Simon Weston launches Players Trust in bid to protect young footballers

Tony Paley
Simon Weston said that sporting bodies have ‘failed’ in the way they look after and protect young sportsmen and sportswomen. Photograph: Lauren Hurley/PA

A free service to protect young footballers and provide them with guidance throughout their careers was launched on Tuesday in Westminster by the Falklands veteran Simon Weston four months after the uncovering of the biggest sexual abuse scandal in the history of the sport.

Weston said the Players Trust, an independent, not-for-profit organisation, would help prevent the wretched headlines and harrowing football stories which dominated the news media before the turn of the year.

Speaking at the House of Commons, Weston, a charity worker who came to prominence after being severely burned in the 1982 Falklands war and is involved with the Players Trust through his friendship with its parental guidance officer, Simon Bywater, who was also in the forces, said: “The need for independent support for our young athletes and their parents has never been greater. The sexual abuse revelations, along with bullying allegations in both football and cycling, have clearly highlighted some of the shortfalls in the way we protect our young talent here in the United Kingdom.

“It is clear that, in too many respects, we have failed in the way we look after and protect our young sportsmen and sportswomen. The Players Trust is the organisation I firmly believe will help these young people and their families.”

Weston said the Trust, the idea for which was initially proposed at a meeting held by the former sports minister Richard Caborn with football’s ruling bodies at Wembley just under a decade ago, was in need of financial support.

Caborn, who was at the meeting hosted by the Sheffield South East MP Clive Betts, said despite an agreement from the representatives involved at that summit, including Trevor Brooking for the Football Association, Howard Wilkinson from the League Managers’ Association and prominent members of the Football and Premier Leagues, that an independent service for young people coming into football was necessary “nothing has happened since”. The Football Association, Premier League and Professional Footballers’ Association were all invited to the Players Trust launch but did not attend.

Caborn said: “I am disappointed there is no representative here from the ‘football family’ and I hope they will reflect and support the Players Trust. All we are talking about is £1m to £2m per year. I think there is a general consensus in football that there should be some independent body. It’s relatively small beer in terms of money.”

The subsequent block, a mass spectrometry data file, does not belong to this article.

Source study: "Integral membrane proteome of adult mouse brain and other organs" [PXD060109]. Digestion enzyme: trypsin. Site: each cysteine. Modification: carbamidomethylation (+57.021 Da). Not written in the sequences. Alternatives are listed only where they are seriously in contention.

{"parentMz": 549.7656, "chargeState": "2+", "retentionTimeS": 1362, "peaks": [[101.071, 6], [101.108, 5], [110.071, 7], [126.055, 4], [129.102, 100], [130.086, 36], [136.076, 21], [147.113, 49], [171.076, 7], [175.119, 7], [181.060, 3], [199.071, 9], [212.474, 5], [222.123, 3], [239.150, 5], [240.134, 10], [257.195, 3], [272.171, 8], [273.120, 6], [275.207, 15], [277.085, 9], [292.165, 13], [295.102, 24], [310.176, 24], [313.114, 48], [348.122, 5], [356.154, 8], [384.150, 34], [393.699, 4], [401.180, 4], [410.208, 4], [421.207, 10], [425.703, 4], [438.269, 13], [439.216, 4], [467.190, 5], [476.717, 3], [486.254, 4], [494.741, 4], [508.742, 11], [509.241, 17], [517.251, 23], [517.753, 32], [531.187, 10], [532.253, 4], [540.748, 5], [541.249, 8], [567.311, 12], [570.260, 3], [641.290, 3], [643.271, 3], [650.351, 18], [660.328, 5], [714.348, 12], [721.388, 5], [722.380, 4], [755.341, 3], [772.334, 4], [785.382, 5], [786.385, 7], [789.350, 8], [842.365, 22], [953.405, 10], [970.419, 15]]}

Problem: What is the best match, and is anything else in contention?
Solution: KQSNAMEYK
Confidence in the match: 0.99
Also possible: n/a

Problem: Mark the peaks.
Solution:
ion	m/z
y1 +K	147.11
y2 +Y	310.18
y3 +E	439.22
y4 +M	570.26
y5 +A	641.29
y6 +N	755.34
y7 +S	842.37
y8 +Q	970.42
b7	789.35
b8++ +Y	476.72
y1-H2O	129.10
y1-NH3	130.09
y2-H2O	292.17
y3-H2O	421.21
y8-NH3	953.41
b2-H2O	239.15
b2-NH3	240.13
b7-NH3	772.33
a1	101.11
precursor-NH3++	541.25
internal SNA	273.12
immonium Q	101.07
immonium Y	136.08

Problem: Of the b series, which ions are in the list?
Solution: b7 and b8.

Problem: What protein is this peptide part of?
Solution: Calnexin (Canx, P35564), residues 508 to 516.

Areas of particular concern for Caborn are the lack of help for young footballers and the role of agents, an issue that was raised by a number at Tuesday’s meeting. “Players ought to be asking if the Professional Footballers Association is delivering for them,” stated Caborn. “The disappointing aspect when I met the PFA was the under-16s. There was nothing in place for the under-16s then and there is very little now.

“No one is taking control of agents. Exposing our young people to that system, which is totally unregulated. The sport itself doesn’t regulate agents and that’s disgraceful. There is a real desire from people within football who really want to see this work because they know they have a responsibility and also want to make a contribution. Everybody in that football family has a vested interest so where does that young person go to get independent advice? That’s why I’m pleased that Jock [Waugh, a Players Trust director] and his colleagues have moved this to another level. Its time has come. There is a real concern out there. Is that duty of care truly there in sport? I think the answer to that is no.”

Waugh, a former Football League referee, said the organisation was “self-funding” at present with parents of young footballers they had helped contributing to their costs. “We have a JustGiving page. We would encourage anyone in the football family to donate. Some people have been successful in the game – maybe they would like to donate to support future talent.

“The key is to remain independent. Money should eventually come centrally and the Department of Culture, Media and Sport are guiding us through the funding options available from central government. We need to be a safety valve that sits outside the pressure cooker of the game.”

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